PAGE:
Moreover, not only will a new Republican president be in a position to telegraph his or her Iran policy well before inauguration day, he or she has a responsibility to do so. Everyone knows undoing the damage from this deal will not be easy, but Governor Walker’s strong language clearly conveys the essential message: this deal will not stand.

Every top-tier Republican candidate, including Governor Bush, has promised to increase economic pressure on Iran. The process for making that happen begins now. The effectiveness of sanctions against Iran depends largely on expectations. If the business community believes that the Iranian market will be permanently open for business, contracts will be signed, trade and finance will begin to flow, and it will be difficult to reverse these trends later. If, on the other hand, there is an even chance that U.S. sanctions will be re-imposed in 18 short months, many will stay away. Money is a coward.

Statements of irresolution, therefore, inadvertently boost the Iranian economy and buttress Obama’s bad deal. They also undercut members of Congress who are fighting to terminate the pact now, before more damage is done.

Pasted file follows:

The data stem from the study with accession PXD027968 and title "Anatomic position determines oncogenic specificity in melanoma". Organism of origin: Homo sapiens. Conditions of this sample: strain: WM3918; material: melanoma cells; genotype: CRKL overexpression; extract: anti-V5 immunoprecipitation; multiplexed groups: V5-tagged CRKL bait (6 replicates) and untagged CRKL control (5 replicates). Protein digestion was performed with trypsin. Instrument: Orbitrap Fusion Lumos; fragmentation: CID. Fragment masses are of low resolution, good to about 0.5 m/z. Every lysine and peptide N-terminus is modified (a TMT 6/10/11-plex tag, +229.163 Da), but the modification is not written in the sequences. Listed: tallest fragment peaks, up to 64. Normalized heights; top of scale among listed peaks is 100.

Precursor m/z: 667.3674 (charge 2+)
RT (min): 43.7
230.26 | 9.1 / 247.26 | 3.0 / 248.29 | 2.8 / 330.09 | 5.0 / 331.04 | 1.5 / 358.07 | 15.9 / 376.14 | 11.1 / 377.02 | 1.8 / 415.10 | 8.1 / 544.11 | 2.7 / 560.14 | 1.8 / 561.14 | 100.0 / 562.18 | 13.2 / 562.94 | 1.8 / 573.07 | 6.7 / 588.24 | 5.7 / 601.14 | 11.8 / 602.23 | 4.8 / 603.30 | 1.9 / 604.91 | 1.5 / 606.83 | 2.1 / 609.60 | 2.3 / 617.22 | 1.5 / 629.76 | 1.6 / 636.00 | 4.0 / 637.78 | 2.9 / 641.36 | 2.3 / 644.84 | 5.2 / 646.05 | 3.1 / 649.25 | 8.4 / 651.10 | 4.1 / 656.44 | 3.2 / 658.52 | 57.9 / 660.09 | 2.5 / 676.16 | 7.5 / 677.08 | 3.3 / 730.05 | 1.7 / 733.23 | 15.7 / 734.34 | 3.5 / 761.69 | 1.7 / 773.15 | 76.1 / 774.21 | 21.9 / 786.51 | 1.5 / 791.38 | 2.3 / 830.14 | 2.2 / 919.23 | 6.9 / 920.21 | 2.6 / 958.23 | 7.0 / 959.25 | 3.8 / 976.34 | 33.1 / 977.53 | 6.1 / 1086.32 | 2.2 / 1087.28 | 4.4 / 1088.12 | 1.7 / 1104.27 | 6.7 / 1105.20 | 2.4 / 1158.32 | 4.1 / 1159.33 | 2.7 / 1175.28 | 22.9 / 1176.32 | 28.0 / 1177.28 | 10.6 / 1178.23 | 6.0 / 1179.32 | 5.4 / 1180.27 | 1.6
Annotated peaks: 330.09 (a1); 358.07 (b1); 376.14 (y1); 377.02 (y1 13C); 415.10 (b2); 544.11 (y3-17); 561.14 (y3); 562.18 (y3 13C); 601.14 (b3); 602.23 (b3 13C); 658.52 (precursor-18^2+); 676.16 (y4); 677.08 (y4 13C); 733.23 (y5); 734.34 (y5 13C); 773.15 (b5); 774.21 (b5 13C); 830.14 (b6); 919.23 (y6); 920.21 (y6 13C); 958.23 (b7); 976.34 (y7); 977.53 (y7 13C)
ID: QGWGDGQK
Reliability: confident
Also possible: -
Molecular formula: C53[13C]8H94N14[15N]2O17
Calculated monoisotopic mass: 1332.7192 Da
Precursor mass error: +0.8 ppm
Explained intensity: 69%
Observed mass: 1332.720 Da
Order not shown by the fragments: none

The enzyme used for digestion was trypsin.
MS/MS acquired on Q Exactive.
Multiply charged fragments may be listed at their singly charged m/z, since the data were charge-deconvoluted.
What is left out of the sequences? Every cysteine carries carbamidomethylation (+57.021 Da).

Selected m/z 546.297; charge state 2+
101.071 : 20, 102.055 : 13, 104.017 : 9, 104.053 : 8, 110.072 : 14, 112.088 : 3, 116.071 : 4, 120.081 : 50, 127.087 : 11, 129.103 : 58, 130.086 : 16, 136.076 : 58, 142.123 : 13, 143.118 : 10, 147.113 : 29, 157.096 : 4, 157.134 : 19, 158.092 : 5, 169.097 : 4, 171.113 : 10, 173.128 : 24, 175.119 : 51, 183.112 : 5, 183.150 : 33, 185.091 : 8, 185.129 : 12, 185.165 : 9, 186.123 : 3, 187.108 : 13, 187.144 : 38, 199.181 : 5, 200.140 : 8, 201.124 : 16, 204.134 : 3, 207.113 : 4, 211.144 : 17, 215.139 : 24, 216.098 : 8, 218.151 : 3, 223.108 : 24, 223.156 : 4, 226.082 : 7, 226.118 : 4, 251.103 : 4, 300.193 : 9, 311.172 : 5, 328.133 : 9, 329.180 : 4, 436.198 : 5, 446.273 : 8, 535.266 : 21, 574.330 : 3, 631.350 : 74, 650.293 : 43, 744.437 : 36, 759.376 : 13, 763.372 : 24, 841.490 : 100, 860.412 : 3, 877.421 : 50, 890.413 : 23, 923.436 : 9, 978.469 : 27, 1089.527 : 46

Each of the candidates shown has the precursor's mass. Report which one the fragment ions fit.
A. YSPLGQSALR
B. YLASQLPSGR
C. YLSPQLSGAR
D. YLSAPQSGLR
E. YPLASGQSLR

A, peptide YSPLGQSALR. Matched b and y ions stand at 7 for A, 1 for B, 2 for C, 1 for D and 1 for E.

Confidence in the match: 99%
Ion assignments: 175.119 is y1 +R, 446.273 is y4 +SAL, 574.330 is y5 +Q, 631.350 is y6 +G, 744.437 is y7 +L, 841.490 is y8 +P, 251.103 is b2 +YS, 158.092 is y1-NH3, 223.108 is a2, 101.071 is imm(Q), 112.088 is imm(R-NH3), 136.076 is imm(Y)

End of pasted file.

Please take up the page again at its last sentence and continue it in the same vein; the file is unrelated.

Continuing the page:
Confirming a Secretary of State, working with allies, and receiving intelligence briefings are important, but it is hard to see how these processes could veto a president’s top national security priority. A new president will be unprepared if he comes to office still undecided about the foremost foreign policy challenge of our time.

Some pundits argue that if Governor Walker were to terminate the Iran deal on day one, the Iranians would respond by kicking out the inspectors and sprinting for the bomb. That, too, is a misreading of how the world works. If the Iranians see that the new president is resolute and prepared to follow through on his threats, fear of consequences will make them less rather than more aggressive.

We have seen this before. In 1980, the American people elected a president with a reputation for resolve and on day one of Ronald Reagan's presidency, literally as he took the oath of office, the Iranians released the hostages that they had been holding prisoner for 444 days. The time to show leadership on Iran is now, not after one gets settled into the position.

As Governor Walker said in a press gaggle this weekend in Iowa, “I believe that a president shouldn’t wait to act until they put a cabinet together or for a certain period of time… I’m going to be prepared to be president on day one."

Michael Doran is a Senior Fellow at the Hudson Institute and a former Senior Director for Middle East Policy on the National Security Council. Matthew Kroenig is Associate Professor of Government at Georgetown University and a Senior Fellow at the Brent Scowcroft Center on International Security at The Atlantic Council.